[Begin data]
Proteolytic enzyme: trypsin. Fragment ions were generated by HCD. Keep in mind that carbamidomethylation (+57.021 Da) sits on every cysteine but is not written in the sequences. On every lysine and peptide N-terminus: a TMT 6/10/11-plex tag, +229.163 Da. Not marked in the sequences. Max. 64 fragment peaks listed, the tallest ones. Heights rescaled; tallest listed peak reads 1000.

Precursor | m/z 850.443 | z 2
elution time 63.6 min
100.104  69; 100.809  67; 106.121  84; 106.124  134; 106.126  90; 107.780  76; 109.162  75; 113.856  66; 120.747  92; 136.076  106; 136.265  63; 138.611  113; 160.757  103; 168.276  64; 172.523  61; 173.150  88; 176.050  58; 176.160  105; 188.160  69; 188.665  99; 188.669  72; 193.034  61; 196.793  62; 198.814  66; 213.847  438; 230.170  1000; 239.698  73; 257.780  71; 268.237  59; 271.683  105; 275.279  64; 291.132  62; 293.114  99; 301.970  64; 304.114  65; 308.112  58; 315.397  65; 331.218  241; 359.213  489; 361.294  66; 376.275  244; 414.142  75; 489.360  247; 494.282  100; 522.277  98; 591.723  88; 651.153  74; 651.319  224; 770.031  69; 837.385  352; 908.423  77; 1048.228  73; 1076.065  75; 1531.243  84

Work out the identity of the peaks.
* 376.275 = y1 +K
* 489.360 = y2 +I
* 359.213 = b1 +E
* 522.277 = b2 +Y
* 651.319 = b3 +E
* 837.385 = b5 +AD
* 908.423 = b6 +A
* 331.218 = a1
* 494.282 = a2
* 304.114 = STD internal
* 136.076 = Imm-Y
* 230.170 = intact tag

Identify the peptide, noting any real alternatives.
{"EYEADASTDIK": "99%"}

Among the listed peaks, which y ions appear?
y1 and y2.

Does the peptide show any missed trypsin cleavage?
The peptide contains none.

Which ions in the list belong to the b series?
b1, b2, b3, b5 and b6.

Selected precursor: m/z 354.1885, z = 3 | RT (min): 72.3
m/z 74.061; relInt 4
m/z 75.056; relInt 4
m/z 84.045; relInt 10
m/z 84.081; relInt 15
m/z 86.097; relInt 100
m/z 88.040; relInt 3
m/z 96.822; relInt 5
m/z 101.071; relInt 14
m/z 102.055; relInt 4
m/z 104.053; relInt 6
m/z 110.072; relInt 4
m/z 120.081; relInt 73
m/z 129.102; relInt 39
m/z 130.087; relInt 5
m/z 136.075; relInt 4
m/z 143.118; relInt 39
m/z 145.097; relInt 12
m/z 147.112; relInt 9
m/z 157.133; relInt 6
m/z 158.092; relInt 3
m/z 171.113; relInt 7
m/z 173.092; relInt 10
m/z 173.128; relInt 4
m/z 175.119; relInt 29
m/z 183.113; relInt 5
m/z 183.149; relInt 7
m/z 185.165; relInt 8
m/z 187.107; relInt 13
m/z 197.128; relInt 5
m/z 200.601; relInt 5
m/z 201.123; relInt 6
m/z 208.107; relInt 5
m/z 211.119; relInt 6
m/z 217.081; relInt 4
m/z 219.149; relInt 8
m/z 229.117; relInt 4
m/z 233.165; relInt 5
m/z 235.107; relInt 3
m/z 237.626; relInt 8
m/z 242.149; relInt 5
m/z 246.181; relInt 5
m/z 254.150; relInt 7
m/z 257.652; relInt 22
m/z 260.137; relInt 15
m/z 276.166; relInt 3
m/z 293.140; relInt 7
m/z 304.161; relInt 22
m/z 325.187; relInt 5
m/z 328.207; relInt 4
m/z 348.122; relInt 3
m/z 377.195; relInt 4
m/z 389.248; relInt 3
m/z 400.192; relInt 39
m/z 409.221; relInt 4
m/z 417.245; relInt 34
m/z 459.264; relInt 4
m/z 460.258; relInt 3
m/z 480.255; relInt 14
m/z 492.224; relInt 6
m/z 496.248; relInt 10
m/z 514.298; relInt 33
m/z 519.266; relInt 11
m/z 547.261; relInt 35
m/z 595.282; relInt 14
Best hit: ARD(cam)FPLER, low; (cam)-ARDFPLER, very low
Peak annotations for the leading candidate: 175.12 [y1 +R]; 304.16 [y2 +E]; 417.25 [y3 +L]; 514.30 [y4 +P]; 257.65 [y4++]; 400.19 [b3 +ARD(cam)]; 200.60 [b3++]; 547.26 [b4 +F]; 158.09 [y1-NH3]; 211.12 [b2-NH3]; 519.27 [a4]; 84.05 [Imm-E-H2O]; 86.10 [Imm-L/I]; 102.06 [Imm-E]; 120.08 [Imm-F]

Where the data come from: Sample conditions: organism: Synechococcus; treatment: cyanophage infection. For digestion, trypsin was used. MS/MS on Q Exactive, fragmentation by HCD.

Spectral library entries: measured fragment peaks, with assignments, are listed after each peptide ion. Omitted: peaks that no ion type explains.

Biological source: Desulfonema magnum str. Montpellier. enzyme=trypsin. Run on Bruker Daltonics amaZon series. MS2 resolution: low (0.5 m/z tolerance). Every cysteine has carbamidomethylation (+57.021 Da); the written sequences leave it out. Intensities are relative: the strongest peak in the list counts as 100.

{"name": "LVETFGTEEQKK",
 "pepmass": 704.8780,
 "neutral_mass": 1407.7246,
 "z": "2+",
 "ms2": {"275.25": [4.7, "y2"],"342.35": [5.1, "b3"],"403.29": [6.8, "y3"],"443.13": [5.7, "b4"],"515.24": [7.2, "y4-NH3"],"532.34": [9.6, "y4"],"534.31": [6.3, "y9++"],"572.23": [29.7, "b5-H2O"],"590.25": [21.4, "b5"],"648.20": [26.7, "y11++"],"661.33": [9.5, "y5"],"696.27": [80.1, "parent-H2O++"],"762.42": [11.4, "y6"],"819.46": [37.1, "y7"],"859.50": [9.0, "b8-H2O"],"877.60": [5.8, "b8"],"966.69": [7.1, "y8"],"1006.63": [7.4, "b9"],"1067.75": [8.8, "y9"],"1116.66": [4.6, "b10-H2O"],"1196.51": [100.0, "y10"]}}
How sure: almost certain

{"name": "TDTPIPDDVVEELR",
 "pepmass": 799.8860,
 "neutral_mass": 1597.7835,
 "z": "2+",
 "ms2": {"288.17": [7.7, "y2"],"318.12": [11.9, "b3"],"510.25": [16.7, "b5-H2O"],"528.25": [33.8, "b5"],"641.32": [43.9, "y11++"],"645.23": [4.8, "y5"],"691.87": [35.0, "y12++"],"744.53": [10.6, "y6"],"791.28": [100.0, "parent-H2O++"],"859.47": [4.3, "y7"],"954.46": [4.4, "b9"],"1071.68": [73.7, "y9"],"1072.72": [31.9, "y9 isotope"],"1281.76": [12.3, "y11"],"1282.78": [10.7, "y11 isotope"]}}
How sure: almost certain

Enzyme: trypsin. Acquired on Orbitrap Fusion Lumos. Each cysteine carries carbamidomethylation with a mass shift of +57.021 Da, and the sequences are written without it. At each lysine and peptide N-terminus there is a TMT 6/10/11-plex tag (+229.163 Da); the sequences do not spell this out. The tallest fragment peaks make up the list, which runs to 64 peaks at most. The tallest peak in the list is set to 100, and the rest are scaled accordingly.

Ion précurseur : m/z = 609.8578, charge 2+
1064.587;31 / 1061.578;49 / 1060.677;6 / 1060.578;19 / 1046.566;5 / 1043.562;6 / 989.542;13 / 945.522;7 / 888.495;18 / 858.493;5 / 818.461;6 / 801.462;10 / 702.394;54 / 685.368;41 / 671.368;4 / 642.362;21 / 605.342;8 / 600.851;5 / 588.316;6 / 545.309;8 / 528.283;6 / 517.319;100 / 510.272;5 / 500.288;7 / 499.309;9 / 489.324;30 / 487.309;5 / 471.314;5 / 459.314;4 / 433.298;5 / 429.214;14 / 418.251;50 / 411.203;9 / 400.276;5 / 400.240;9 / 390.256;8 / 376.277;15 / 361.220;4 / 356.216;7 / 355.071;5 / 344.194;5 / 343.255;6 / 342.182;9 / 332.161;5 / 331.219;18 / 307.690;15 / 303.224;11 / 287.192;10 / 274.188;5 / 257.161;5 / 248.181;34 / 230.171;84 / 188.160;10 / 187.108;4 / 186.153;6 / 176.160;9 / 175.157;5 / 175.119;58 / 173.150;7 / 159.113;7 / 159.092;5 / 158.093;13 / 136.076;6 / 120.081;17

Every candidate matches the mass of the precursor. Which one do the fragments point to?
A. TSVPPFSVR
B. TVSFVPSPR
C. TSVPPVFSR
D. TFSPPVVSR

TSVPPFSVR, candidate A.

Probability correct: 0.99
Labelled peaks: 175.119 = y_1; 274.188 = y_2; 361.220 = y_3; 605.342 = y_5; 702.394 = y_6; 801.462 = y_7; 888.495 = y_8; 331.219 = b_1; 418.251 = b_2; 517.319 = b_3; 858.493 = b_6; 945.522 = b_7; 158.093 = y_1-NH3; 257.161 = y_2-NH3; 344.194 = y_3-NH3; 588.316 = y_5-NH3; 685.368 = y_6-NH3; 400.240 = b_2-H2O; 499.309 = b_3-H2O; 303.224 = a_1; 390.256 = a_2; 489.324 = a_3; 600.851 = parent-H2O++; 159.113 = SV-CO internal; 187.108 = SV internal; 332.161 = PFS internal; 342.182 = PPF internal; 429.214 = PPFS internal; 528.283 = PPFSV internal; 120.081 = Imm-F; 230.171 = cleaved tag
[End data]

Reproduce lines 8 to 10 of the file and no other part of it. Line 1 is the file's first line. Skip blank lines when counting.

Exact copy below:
* 359.213 = b1 +E
* 522.277 = b2 +Y
* 651.319 = b3 +E